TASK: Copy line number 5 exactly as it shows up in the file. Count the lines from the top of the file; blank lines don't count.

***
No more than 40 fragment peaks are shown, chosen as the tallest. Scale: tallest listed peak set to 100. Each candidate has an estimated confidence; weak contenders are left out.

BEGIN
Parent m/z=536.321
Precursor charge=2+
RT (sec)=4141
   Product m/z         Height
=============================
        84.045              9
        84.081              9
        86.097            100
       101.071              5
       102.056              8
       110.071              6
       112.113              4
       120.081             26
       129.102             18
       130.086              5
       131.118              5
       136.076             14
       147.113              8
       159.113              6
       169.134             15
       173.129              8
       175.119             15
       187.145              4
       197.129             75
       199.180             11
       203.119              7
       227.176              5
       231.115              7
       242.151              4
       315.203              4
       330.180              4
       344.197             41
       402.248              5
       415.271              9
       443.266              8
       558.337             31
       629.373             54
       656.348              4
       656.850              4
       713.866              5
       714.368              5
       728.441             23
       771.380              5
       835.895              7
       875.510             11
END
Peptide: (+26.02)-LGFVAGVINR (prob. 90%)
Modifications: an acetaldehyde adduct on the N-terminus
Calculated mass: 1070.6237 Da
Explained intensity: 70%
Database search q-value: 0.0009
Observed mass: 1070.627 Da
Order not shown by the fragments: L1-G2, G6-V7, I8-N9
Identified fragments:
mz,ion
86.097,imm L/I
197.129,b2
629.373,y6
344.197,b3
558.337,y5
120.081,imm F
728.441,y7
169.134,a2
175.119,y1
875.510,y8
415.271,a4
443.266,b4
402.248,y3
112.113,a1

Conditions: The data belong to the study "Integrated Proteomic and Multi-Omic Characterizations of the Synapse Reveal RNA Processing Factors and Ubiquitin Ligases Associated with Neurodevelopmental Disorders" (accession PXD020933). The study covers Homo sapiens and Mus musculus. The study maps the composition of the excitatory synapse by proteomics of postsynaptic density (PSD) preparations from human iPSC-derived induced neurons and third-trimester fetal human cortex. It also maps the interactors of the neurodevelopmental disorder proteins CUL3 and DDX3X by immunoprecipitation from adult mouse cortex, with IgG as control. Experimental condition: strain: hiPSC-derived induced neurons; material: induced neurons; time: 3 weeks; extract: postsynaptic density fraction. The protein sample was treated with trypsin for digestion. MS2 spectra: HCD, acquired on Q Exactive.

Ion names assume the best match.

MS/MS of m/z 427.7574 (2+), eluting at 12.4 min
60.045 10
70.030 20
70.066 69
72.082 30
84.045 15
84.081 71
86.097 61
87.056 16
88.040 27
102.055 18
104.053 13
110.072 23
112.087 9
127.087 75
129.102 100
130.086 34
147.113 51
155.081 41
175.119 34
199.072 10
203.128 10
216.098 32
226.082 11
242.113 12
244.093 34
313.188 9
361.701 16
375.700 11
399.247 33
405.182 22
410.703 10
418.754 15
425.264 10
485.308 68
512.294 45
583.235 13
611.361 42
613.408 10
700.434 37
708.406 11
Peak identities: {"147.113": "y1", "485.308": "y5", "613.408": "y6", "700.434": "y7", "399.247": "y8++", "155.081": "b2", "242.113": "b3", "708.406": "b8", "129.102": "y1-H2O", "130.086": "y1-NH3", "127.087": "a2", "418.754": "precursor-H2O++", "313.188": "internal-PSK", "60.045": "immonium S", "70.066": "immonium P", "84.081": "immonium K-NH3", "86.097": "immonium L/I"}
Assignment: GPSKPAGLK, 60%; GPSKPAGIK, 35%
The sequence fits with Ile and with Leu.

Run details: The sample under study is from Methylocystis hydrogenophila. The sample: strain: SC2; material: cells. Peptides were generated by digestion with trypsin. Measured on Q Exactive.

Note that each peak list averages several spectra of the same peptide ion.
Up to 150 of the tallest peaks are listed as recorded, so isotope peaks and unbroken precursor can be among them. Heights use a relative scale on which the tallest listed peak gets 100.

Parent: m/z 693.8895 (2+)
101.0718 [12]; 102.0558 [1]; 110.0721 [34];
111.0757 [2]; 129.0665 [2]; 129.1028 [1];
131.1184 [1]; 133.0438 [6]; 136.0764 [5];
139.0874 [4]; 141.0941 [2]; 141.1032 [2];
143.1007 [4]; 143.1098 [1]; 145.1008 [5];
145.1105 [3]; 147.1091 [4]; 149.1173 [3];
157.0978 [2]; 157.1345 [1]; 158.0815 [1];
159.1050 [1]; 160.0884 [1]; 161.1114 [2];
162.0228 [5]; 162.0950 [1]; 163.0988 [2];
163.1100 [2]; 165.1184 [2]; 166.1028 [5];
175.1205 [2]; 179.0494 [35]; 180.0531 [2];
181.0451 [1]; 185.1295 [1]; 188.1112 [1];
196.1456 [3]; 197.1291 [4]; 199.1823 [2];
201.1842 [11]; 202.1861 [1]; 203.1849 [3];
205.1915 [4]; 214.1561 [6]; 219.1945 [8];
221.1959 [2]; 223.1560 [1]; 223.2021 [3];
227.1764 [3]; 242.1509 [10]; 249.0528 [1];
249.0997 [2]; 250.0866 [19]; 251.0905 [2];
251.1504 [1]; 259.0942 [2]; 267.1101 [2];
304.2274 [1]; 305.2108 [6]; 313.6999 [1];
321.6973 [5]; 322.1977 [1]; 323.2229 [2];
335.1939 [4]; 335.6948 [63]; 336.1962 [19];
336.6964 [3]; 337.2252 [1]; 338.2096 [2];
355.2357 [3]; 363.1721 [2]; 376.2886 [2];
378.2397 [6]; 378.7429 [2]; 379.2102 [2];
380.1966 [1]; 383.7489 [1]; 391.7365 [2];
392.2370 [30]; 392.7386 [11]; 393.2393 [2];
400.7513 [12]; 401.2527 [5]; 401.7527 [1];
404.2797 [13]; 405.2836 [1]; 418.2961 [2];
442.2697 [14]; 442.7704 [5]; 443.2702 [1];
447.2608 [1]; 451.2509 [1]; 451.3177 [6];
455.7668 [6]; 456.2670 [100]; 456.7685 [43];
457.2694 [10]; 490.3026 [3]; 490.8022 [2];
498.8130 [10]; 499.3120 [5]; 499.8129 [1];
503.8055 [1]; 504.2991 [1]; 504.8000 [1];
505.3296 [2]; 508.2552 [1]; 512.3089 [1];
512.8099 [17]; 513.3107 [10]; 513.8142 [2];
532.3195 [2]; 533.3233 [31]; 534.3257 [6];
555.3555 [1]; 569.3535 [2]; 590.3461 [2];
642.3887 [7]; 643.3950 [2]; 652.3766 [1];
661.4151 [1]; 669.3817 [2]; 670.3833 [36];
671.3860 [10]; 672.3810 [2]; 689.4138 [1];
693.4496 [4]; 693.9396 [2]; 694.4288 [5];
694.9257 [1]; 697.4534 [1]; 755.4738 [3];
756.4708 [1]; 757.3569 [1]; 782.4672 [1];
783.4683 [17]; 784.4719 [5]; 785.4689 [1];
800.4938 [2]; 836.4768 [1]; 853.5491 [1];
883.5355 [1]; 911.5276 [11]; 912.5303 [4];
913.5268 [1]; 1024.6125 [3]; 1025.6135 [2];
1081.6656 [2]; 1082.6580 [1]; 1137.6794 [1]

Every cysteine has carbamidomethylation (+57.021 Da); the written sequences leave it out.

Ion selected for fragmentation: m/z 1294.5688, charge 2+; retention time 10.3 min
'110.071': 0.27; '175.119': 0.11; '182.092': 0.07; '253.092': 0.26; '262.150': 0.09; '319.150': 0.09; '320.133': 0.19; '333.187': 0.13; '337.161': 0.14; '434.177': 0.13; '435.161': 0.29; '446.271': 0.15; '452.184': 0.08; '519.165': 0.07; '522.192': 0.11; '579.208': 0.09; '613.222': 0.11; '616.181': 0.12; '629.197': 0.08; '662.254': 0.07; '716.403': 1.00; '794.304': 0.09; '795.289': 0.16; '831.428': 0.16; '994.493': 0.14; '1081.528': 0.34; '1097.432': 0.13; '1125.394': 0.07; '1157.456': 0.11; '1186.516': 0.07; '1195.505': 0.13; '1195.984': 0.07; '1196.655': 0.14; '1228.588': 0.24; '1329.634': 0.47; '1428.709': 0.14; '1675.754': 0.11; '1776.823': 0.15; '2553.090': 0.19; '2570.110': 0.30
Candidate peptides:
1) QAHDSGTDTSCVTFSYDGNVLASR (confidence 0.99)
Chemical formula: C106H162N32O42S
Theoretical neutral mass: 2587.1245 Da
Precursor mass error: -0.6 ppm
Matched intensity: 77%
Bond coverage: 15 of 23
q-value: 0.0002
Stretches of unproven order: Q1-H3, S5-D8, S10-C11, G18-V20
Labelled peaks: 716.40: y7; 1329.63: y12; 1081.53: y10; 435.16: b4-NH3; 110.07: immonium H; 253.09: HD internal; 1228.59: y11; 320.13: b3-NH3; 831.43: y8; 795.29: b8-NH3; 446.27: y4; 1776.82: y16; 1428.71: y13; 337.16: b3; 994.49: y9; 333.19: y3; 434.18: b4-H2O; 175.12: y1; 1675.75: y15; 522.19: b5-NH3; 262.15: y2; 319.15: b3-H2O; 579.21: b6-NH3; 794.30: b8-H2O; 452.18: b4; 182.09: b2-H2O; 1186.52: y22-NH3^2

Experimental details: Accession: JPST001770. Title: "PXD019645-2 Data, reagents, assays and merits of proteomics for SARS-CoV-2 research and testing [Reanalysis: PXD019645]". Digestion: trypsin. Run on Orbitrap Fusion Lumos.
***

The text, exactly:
RT (sec)=4141